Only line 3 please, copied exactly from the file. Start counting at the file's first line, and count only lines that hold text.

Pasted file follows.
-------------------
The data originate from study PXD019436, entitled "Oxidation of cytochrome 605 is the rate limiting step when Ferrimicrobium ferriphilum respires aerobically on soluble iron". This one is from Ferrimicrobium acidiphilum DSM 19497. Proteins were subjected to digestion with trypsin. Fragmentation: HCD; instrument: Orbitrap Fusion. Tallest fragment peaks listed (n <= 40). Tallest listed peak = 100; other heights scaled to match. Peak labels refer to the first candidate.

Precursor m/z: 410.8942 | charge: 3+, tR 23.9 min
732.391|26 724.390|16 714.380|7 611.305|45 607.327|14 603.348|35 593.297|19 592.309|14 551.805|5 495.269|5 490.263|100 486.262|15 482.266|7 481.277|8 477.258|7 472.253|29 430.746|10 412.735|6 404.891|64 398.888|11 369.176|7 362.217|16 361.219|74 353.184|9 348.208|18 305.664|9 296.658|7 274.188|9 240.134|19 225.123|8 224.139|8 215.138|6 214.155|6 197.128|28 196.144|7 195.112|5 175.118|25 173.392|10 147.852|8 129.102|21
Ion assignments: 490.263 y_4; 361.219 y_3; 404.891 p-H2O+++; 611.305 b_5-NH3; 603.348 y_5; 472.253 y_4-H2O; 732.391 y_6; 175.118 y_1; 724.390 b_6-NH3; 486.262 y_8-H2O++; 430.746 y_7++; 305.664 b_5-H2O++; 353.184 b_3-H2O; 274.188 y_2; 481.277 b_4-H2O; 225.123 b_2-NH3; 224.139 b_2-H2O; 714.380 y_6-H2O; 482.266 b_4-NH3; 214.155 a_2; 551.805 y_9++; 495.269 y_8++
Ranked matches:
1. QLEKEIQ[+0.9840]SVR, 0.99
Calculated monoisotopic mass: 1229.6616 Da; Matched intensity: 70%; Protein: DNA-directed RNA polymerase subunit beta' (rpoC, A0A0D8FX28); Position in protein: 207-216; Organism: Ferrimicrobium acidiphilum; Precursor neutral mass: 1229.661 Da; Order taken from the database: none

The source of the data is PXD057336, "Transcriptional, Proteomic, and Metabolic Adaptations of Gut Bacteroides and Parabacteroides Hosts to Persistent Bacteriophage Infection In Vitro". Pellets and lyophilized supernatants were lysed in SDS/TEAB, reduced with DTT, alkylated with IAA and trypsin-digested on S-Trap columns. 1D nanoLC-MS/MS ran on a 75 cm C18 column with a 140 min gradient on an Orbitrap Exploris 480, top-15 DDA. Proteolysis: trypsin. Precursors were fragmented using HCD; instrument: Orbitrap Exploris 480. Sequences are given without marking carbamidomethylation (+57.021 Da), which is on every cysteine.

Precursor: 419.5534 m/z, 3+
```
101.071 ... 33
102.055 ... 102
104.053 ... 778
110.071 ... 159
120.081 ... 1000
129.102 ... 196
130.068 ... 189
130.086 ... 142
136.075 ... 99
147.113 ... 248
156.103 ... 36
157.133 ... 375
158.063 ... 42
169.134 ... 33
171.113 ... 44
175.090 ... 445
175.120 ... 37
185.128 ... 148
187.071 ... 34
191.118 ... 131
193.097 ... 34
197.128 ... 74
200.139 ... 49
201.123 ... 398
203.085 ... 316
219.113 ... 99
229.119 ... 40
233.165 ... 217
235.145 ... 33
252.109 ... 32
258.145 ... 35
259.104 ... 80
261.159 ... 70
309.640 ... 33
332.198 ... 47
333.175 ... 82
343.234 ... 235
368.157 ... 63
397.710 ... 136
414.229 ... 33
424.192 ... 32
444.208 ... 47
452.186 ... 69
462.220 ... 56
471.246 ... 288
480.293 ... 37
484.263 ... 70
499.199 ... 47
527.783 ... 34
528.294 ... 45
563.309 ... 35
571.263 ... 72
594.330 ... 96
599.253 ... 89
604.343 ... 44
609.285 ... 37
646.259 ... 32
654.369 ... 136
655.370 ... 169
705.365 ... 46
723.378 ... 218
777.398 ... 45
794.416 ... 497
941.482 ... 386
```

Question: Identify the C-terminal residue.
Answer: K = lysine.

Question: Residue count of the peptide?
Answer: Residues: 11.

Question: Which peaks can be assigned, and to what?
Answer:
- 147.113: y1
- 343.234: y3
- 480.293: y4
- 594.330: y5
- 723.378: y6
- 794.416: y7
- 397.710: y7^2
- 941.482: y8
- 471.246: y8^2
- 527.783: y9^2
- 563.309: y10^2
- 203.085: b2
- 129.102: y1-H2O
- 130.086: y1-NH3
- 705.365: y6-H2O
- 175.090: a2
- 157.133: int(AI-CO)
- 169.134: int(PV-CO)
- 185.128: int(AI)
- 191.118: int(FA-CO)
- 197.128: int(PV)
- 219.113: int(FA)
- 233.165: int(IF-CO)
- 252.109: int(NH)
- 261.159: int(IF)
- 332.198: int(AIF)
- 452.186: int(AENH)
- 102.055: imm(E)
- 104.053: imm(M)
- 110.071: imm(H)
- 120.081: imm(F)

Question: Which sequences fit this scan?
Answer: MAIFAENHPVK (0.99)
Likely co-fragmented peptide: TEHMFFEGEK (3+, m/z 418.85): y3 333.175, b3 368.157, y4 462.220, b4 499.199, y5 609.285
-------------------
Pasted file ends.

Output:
732.391|26 724.390|16 714.380|7 611.305|45 607.327|14 603.348|35 593.297|19 592.309|14 551.805|5 495.269|5 490.263|100 486.262|15 482.266|7 481.277|8 477.258|7 472.253|29 430.746|10 412.735|6 404.891|64 398.888|11 369.176|7 362.217|16 361.219|74 353.184|9 348.208|18 305.664|9 296.658|7 274.188|9 240.134|19 225.123|8 224.139|8 215.138|6 214.155|6 197.128|28 196.144|7 195.112|5 175.118|25 173.392|10 147.852|8 129.102|21